Congrats on your promotion from individual contributor to eng team lead. Now what?
Transitioning from an IC developer to a team lead is a major tech career milestone. It’s also relatively uncharted territory.
While some companies offer coaching and management training, many others – particularly startups and smaller companies – don’t offer structured programs to ease the transition. And the switch itself can be jolting.
Going from writing code to delegating and overseeing the work of others requires a dramatically different skill set and mindset. So in order to help, we enlisted our community of dev leaders to share some of their most important lessons learned along the way.
There’s no doubt that being an IC and a team lead require different capabilities. But it’s also easy to overstate the differences and get fixated on what’s new and daunting. This is counterproductive.
At a high level, great engineering is about understanding how systems work together. Writing clean, elegant code requires a grasp of how different languages and services operate best. And debugging demands a detail-oriented and problem-solving mindset.
Being a team lead leans on all these skill sets. The major difference is that the field of focus is a team or engineering organization rather than a code base:
Additionally, as former IC devs, newly-minted team leads are uniquely positioned to empathize with the challenges of their direct reports.
So take a deep breath. It’s not all different. But it’s important to recognize where it is – which brings us to...
As an IC, your success is determined by your ability to write phenomenal code. As a team lead, your primary goal is to manage and scale a high-performing team. This requires keeping people engaged, on-task, and efficient.
A common failure mode of new team leads is to micromanage the work of direct reports by getting too involved in actual day-to-day coding. In general, this behavior comes from one of two places:
Stepping into the team lead role requires the ability to slide across what Matt Johannes calls the “manager-contributor continuum”: intervening with technical contributions when required to unblock the team, but knowing when to take your hands off of the keyboard and bring a critical managerial perspective.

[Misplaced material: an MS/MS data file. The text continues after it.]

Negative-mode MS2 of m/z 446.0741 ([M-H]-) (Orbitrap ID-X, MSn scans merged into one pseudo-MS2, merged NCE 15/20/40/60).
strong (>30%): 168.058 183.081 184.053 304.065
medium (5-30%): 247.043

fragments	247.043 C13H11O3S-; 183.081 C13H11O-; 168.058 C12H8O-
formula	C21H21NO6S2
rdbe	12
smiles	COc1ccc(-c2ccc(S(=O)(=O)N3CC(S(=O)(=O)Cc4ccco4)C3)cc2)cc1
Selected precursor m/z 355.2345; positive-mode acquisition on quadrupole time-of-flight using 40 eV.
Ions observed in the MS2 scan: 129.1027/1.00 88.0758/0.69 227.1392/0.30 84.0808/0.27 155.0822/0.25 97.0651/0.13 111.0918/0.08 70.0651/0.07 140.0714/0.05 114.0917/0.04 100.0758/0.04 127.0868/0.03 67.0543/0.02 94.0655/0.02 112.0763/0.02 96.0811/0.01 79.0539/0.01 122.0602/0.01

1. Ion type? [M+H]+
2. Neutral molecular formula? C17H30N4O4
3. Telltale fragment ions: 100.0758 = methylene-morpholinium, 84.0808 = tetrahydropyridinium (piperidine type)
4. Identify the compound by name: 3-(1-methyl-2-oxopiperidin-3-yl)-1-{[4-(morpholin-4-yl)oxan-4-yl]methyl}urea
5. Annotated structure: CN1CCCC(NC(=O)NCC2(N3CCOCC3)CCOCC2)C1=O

Devs can be a tough crowd. We’re often stereotyped as skeptical, fiercely independent, and ultra-rational. This dynamic can be daunting for a first-time manager, especially one who is insecure about her credentials.
Understandably, some newly-minted team leads take a “show no weakness” approach to leadership. The mindset is that acknowledging uncertainty will undermine authority and open the door to dev team mutiny.
This approach often fails. What a team leads perceives as strength and confidence are easily read by team members as rigidity and arbitrariness.
In contrast, the most successful team leads often approach their team with humility. It’s tough to strike the right balance, so here are some concrete suggestions:
Many newly-minted team leads focus on the challenge of managing direct reports. This is sensible, since it’s the one thing that’s glaringly different from being an IC.
But focusing just on managing downward misses a key component of team lead success: as a team lead, you’re more centrally embedded in the decision-making fabric of the organization. You’re required to weigh priorities, participate in tough tradeoff conversations, and advocate on behalf of your team’s needs.
This demands a focus on both managing up through the organization and engaging more with cross-functional peers.
In Drive: The Surprising Truth About What Motivates Us, Daniel Pink asserts that beyond satisfying basic material needs, there are three factors that drive human motivation: autonomy, mastery, and purpose. His research finds that supporting employees in satisfying these desires leads to greater engagement, satisfaction, and performance excellence.
In the “heat of battle,” it can be difficult for a team lead to balance the need for short-term execution against long-term motivation. (E.g., you know that Daniel on your team would really benefit from launching a new front-end feature, but you urgently need him to refactor some code in the next sprint.) But the most effective team leads are always looking for opportunities to cultivate greatness among their team members.
Here are some ways that team leads can support team motivation:
The shift from individual dev to team lead is exciting, but it’s also challenging and unnecessarily lonely.
Team leads have the unique opportunity to interface between company strategy and the day-to-day engineering work. But team leads often report feeling like they don’t have a home base. Some describe it as having given up the joy of coding, but not yet feeling like a real part of company leadership.
Be patient and know that there are others out there going through a similar journey. In fact, we’ve been so inspired by the stories from team leads that we created a community for like-minded folks wrestling with questions of professional development, engineering ops, remote work, and more.
If you’re eager to connect with a network of devs on similar topics, you can sign up here.
A recent conversation between Aviv Ben-Yosef (author of The Tech Executive Operating System) and Nevo Alva (CEO and Co-Founder, Acumen) illuminated four principles for building a high-impact engineering organization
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